Regime Change in Iran Is “Real Possibility”
By Staff Writer
Regime change in Iran is a “real possibility”, according to an expert, as over 100,000 people have taken to the streets to protest against the Supreme Leader and chant slogans like “death to the dictator” and “death to [President Hassan] Rouhani”, which could see them imprisoned or worse.
Tensions have been building in Iran for years and came to a head in December when the Iranian uprising began, but they’ve ratcheted up again in recent weeks following increased US pressure and the return of US sanctions.
Donald Trump announced the sanctions, which came into force on Monday, in May, when he pulled out of the Iranian nuclear deal. More sanctions are due in November, which will target the keystones of the Iranian economy; its central bank and oil industry.
Trump has described the embargoes as “the most biting sanctions ever imposed”.
These sanctions have furthered the economic collapse in Iran, that was largely caused by the mismanagement and corruption of the mullahs. As a result, high inflation has caused the Iranian rial to lose 99% of its value, which has only sparked more protests from all over Iranian society, including groups traditionally loyal to the Regime.
Hanif Jazayeri, from the National Council of Resistance of Iran, explained that these protests are different to those in 2009, because protesters have broken a lot of taboos by calling for the death of the President and the Supreme Leader.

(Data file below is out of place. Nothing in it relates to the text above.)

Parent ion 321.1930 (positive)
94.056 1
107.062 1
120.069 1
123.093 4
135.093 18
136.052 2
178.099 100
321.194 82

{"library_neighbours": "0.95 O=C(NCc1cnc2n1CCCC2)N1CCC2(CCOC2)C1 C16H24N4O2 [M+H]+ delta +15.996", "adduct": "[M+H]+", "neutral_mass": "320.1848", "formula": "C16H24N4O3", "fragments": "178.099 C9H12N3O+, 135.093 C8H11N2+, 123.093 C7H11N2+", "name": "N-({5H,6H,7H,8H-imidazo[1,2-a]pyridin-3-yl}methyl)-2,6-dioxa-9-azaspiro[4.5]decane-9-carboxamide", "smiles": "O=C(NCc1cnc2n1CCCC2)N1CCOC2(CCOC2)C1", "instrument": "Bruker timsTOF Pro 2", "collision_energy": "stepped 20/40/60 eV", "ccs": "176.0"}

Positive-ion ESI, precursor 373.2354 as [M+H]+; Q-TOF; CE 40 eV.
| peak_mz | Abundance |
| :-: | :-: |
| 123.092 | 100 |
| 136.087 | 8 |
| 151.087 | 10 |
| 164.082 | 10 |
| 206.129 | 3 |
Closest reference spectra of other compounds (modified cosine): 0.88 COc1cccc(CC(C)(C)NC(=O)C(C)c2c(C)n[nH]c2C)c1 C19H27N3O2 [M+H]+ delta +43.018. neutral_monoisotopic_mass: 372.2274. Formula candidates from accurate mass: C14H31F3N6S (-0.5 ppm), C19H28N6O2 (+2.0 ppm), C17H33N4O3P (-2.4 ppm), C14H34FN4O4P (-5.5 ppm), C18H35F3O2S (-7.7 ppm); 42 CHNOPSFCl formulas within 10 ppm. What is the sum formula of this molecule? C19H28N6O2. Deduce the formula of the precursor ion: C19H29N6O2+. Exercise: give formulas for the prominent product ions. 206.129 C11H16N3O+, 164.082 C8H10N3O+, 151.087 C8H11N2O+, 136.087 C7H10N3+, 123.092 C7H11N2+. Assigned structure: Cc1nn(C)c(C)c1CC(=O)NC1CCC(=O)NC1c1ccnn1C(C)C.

He said: “The demonstrations are not just over economic issues but very quickly turned political due to the regime’s repression of the Iranian people with regard to women’s rights, freedom of speech and other basic freedoms.”
He continued: “The chants are directed at the entirety of the regime and protesters are demanding regime change. People are starting to wake up and see that revolution is a real possibility. I think there will be one.”
He explained that regime change is the real demand of the Iranian people, with many calling for a free Iran based on separation of religion and state, gender equality, and basic human rights; like that proposed by NCRI President-elect Maryam Rajavi.
People have also been heard chanting: “The nation is forced to beg while the leader lives like God.”
There are dozens of videos circulating online, which depict angry protesters setting fire to tyres and police vehicles in the town of Gohardasht, a suburb of Karaj.
The Regime’s security has, as usual, cracked down on the protesters using violence and tear gas.